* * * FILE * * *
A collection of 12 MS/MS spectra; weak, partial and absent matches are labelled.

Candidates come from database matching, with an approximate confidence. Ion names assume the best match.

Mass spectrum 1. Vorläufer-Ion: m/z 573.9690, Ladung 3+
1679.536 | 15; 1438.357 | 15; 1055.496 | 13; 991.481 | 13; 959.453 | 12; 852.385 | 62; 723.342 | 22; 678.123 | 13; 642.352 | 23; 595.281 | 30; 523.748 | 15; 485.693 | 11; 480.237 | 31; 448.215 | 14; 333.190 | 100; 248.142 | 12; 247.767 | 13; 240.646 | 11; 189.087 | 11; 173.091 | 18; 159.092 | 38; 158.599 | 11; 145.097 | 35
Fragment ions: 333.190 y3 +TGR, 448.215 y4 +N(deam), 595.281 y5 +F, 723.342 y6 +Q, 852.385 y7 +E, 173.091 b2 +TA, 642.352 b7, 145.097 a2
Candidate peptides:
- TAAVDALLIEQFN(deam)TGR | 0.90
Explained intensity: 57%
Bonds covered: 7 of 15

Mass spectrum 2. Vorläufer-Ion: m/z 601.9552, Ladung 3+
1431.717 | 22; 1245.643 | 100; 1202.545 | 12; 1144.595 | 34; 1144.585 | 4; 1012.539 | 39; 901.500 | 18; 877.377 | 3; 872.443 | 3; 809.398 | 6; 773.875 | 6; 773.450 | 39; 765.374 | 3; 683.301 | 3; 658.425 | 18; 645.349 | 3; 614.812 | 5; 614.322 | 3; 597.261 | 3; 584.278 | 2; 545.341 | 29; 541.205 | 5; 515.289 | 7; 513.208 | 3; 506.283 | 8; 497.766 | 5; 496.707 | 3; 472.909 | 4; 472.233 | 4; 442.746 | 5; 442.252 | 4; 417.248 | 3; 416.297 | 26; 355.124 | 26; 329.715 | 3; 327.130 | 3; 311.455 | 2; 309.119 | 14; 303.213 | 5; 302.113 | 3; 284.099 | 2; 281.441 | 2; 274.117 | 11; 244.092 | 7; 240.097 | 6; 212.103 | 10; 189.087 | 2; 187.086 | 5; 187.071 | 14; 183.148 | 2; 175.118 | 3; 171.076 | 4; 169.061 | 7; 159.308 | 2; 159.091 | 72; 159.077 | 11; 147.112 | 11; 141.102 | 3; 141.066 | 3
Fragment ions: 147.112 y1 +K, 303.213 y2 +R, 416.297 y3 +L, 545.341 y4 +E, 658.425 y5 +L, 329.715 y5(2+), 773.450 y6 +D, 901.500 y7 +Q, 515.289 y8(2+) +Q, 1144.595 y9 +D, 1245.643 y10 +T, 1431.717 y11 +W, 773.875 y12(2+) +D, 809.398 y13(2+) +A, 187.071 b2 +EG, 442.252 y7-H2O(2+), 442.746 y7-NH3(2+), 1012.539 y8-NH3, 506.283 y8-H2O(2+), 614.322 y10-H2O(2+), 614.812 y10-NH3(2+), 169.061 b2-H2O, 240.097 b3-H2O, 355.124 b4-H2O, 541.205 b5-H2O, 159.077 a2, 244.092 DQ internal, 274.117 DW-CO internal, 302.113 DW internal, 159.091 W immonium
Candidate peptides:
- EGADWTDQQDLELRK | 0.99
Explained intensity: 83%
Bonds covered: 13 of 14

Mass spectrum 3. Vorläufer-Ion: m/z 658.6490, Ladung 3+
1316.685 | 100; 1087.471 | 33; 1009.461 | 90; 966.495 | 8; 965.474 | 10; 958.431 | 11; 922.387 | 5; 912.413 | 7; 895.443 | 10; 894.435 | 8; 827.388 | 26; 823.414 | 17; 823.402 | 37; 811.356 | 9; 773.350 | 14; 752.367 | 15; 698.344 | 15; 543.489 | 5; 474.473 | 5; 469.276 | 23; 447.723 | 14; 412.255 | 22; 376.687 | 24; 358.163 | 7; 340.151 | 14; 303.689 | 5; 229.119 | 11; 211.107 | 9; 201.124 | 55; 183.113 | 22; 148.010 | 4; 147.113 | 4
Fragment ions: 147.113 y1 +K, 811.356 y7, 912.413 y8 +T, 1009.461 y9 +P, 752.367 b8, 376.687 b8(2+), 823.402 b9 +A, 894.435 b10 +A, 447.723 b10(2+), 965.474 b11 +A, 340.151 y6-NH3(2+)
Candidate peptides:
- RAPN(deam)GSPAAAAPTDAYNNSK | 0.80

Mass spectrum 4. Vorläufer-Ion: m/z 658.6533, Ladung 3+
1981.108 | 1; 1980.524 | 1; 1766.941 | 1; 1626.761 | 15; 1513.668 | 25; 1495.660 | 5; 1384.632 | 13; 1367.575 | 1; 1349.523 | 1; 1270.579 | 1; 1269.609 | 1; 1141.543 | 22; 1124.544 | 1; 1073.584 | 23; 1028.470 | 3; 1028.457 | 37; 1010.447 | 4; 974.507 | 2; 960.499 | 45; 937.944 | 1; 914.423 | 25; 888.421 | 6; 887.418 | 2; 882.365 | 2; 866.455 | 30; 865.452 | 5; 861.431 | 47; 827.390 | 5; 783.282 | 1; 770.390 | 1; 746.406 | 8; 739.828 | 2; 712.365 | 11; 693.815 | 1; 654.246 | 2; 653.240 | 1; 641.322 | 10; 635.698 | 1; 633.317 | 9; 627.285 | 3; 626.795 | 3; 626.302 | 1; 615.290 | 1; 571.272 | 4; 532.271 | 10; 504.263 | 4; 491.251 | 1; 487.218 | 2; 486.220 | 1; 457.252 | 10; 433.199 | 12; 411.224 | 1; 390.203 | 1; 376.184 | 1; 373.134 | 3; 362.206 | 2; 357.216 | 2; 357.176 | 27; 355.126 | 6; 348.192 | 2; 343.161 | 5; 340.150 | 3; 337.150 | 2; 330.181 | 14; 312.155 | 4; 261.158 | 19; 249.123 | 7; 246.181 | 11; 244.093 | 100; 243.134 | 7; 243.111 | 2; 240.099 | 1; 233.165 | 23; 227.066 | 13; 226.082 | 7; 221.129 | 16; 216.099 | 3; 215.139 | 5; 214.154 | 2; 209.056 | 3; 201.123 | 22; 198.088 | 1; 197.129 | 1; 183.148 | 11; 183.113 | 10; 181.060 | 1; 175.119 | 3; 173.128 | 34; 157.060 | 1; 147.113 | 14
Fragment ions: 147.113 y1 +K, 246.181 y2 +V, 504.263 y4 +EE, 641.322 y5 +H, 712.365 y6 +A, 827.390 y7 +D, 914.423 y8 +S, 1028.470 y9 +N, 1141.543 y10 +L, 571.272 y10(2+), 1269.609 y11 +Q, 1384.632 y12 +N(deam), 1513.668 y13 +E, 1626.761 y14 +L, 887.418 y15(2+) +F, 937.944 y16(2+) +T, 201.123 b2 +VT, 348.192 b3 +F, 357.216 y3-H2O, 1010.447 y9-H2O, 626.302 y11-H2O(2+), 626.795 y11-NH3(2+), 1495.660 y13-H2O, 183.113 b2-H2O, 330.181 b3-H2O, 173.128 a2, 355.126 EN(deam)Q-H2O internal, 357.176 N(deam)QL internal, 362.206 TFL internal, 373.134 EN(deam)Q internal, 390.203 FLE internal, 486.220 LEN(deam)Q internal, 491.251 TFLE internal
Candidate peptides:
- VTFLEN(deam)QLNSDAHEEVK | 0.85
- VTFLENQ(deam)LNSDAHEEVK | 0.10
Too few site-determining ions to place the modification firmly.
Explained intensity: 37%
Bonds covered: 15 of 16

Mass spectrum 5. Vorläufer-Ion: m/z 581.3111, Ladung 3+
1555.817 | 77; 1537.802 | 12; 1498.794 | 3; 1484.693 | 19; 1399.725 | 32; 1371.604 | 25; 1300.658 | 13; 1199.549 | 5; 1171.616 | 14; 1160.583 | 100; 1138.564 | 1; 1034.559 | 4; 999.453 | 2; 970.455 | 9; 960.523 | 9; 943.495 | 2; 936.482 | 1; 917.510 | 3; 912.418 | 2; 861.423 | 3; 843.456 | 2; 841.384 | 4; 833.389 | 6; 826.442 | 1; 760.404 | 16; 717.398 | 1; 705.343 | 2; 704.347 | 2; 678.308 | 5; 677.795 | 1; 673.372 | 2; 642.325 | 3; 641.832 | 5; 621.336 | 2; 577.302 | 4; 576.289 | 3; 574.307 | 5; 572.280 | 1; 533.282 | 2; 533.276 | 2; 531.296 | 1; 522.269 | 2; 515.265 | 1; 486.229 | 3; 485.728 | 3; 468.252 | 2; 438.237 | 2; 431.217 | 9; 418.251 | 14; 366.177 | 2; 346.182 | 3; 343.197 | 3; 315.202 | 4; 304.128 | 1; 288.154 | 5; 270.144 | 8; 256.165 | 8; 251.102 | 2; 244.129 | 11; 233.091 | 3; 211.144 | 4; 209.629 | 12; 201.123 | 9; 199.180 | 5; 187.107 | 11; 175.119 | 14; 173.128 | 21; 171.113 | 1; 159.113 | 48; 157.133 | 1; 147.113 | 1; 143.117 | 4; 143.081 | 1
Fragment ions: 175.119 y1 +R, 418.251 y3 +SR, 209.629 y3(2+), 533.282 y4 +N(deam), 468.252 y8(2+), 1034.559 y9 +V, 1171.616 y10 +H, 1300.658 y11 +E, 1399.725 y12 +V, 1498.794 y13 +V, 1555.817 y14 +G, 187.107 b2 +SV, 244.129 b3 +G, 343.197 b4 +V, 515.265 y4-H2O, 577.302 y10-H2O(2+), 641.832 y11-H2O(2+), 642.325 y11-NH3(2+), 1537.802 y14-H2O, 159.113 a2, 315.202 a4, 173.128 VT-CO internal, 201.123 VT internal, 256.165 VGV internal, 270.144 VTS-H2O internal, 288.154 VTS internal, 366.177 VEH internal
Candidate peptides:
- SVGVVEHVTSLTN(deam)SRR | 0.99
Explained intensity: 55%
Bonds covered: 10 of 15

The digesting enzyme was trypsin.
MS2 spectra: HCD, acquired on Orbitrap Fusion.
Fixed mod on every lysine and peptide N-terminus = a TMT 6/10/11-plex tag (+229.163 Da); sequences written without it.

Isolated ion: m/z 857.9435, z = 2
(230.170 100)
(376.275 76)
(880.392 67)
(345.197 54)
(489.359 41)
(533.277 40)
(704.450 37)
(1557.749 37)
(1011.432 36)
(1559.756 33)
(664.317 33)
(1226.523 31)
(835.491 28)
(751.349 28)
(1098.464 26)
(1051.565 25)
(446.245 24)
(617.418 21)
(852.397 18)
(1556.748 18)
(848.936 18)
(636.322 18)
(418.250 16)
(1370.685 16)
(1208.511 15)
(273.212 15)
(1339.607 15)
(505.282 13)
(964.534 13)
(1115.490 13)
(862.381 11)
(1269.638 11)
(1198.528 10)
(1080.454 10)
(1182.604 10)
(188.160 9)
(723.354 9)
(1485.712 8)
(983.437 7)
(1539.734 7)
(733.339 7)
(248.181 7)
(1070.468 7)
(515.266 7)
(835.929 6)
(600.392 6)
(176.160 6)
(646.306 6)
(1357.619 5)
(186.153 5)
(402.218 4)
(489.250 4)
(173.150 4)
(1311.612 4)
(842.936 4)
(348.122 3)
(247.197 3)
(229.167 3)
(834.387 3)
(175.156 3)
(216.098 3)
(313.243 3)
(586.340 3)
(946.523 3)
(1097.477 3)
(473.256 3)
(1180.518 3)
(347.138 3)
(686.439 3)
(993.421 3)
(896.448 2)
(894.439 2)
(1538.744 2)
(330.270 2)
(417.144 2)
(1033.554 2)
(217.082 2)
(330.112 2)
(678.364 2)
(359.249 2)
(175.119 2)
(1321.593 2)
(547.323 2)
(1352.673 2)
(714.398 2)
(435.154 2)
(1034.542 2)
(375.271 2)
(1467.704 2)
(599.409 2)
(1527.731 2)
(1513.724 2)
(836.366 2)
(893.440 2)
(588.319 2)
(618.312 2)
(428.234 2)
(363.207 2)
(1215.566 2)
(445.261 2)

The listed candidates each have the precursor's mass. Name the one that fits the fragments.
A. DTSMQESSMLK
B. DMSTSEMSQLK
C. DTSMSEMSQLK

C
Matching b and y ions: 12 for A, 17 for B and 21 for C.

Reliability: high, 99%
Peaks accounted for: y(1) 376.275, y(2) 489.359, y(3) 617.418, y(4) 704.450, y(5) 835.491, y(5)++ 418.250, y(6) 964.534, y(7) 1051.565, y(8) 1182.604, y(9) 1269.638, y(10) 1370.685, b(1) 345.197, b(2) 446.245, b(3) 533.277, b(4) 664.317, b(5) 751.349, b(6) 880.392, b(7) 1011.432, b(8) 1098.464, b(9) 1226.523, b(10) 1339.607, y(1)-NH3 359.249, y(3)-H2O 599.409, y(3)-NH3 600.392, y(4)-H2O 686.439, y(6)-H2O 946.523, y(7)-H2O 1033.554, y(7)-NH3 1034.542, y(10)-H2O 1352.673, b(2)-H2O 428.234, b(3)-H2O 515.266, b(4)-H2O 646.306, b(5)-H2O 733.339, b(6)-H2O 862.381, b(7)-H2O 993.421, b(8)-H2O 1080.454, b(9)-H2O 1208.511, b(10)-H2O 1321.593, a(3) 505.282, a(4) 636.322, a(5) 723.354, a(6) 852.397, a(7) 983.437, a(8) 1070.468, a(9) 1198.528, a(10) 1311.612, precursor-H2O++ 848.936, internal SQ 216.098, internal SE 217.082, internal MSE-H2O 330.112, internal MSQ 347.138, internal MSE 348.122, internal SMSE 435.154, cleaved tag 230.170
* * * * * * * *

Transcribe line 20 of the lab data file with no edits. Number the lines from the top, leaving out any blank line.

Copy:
Candidate peptides: